Rosacea is a skin condition that occurs commonly. It causes visible blood vessels and redness on your face. It also sometimes produces pus-filled, red, small bumps. The symptoms might flare up dramatically from time to time, and then seem to go away. Rosacea is often mistaken for an allergic reaction, rash, or acne. Anyone has the potential to develop rosacea. However, the most common group of people who have it are fair-skinned middle-aged women. Rosacea doesn’t have a cure, but there are treatments that can reduce the symptoms and signs.
In the majority of cases, rosacea will cause there to be persistent redness at the center of your face. You might notice swelling in the small blood vessels across your cheeks and nose. You may also have patches of undefined redness across your nose, cheeks, and upper mouth. It can often spread to other parts of the face in small splotches.
Swollen Red Bumps
It’s common for people with this condition to develop facial pimples that look like acne. The bumps will sometimes be filled with pus. When you touch them, the skin might feel tender and hot, like you have an infection. These bumps can sometimes appear on other parts of the body, too. You might find them on your legs, stomach, or arms.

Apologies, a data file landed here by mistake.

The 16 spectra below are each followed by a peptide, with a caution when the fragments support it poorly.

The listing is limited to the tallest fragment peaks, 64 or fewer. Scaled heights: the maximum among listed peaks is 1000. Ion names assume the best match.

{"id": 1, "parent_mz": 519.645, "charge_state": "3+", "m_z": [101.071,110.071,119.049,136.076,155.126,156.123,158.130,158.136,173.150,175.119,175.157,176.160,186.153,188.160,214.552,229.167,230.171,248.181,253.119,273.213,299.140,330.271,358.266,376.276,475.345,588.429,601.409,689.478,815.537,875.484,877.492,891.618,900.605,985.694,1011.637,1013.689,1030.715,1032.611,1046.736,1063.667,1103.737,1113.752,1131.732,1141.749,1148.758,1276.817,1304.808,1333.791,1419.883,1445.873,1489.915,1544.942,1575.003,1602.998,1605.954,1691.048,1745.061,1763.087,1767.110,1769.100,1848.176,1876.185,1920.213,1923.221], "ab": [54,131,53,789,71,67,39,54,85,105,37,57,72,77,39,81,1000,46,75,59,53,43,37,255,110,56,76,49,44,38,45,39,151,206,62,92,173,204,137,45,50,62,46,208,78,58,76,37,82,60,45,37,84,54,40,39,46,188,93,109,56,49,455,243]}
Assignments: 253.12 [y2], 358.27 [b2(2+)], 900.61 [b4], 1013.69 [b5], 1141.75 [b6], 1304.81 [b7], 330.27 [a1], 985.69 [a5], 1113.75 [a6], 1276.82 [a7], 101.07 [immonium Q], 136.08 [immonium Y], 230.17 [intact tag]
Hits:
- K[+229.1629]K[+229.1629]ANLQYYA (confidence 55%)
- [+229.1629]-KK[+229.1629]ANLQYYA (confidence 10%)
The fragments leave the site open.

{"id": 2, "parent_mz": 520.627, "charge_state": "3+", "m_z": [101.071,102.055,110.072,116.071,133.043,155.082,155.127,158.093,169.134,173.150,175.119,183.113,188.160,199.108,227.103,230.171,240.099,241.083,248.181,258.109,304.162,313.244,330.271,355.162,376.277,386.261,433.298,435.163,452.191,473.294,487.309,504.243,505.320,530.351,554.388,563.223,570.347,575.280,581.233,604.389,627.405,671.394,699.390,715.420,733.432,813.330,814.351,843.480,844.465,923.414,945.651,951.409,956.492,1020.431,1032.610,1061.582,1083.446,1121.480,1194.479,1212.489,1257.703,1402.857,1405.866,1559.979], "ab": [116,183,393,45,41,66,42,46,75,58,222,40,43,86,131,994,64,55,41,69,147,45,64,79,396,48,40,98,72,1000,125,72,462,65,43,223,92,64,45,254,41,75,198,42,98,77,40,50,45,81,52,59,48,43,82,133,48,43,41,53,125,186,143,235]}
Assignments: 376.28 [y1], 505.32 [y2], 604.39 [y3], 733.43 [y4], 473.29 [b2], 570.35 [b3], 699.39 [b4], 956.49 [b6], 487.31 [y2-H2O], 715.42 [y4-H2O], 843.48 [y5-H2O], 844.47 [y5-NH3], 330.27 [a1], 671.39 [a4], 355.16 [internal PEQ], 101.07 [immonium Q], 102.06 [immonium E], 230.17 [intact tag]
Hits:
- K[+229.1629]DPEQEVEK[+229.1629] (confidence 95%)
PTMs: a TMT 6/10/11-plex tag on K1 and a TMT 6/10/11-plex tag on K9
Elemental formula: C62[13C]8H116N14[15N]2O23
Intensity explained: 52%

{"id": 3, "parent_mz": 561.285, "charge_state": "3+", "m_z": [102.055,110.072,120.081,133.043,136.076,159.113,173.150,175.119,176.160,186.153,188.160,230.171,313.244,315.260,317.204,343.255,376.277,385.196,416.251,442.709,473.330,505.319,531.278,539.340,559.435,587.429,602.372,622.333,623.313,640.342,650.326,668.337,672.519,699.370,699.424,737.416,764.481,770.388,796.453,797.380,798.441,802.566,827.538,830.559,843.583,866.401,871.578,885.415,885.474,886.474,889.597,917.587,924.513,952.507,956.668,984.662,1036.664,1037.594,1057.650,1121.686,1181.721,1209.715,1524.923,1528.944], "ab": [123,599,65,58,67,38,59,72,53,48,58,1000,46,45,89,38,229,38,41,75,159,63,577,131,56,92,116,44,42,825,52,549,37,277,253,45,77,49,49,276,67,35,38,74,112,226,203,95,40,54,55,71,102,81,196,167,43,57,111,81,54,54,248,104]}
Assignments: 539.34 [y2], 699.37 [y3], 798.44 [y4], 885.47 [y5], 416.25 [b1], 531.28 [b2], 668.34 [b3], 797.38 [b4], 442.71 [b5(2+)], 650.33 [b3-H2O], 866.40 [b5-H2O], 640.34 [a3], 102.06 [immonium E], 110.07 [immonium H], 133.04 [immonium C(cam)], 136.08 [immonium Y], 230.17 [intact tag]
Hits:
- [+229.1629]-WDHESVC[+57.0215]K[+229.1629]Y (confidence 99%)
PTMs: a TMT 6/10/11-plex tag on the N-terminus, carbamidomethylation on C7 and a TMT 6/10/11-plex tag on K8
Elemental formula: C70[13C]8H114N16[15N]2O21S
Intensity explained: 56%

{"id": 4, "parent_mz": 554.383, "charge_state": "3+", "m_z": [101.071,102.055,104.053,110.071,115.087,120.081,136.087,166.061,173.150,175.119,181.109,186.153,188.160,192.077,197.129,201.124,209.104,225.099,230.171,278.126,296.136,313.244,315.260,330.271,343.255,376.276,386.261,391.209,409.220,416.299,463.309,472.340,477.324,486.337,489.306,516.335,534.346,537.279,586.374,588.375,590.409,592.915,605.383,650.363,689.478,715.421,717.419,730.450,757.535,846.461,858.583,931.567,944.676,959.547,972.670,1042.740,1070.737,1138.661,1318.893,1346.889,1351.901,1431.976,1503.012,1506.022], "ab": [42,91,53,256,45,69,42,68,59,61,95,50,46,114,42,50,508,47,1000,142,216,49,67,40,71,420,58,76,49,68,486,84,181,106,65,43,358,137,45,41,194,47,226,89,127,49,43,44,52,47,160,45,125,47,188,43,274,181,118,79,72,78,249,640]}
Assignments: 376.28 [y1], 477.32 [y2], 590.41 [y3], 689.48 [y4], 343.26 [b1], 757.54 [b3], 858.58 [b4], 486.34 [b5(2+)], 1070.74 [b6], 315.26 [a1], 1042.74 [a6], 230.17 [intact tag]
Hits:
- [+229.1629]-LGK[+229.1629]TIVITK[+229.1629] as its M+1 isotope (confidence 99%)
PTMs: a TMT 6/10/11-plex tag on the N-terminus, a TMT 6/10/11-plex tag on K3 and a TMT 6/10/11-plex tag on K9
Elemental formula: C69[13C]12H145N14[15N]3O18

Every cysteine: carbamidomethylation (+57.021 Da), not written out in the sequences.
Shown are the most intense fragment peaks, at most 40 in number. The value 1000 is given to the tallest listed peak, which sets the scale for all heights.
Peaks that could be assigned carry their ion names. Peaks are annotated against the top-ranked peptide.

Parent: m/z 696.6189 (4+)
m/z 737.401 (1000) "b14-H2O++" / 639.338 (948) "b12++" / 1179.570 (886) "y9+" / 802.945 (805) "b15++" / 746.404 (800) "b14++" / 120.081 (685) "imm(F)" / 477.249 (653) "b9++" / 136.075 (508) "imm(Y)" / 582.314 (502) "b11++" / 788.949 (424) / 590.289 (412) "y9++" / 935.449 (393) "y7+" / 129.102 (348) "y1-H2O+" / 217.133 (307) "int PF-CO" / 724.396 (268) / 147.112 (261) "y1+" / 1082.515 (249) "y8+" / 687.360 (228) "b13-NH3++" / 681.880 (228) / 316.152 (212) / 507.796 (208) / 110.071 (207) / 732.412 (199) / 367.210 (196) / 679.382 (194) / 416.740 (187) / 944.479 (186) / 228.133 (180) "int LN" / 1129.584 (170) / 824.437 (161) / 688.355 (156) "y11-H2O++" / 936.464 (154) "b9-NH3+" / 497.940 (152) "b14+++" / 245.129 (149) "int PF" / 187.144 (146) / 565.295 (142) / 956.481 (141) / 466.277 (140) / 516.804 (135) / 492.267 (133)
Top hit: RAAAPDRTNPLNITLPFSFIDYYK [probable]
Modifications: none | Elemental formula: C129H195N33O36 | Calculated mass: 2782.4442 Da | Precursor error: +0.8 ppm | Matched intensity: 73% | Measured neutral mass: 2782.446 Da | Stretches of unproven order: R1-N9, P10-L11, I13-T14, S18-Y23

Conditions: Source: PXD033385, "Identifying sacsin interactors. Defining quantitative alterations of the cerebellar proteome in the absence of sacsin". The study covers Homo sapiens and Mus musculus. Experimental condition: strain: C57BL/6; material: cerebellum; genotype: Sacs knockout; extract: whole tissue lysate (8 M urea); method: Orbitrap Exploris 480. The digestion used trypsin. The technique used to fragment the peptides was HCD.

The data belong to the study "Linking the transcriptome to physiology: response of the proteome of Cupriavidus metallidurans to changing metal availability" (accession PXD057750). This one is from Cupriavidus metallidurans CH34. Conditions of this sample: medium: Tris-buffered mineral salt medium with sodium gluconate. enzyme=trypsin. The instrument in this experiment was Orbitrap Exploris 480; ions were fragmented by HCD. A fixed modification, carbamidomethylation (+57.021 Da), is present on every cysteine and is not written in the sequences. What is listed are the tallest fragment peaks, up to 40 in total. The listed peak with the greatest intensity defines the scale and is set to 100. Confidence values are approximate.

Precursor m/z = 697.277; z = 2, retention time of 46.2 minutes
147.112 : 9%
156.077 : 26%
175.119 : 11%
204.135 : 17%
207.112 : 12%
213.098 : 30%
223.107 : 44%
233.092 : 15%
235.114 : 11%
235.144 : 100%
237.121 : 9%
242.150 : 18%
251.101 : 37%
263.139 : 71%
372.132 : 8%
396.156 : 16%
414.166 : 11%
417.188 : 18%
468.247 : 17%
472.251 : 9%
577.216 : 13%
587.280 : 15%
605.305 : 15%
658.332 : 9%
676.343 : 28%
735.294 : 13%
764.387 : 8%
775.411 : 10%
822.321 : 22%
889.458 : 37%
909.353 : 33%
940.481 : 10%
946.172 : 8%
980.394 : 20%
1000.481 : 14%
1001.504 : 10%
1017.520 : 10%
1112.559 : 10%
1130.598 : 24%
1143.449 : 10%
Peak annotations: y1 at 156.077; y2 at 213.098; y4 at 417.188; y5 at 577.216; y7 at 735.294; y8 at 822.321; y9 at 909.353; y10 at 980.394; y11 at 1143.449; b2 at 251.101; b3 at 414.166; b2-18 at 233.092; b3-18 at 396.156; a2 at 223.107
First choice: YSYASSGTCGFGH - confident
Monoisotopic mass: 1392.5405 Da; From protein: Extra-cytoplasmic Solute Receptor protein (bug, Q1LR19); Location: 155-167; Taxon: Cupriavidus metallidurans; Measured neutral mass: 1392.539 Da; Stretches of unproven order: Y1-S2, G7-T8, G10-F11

Eye problems aren’t a requirement for a rosacea diagnosis, but they do occur in around half of people with the condition. It’s common to have swollen and reddened eyelids, eye irritation, and dryness of the eyes. There have been some cases where the eye symptoms come before the skin symptoms, which can cause people to seek medical attention for what they believe is an eye infection.
What to Know About Rosacea
Right now, there’s no known cause for the condition. Experts theorize that it may be due to combined environmental and hereditary factors. It’s not caused through inadequate hygiene. You haven’t done anything to bring it on yourself.
Rosacea might be triggered by certain factors that increase your blood flow. This may include having alcohol, spicy food, or hot drinks. It may also involve sunlight, wind, and temperature extremes.
If you take drugs that dilate the blood vessels, you might be at an increased risk. This includes certain blood pressure medications. However, the symptoms are treatable.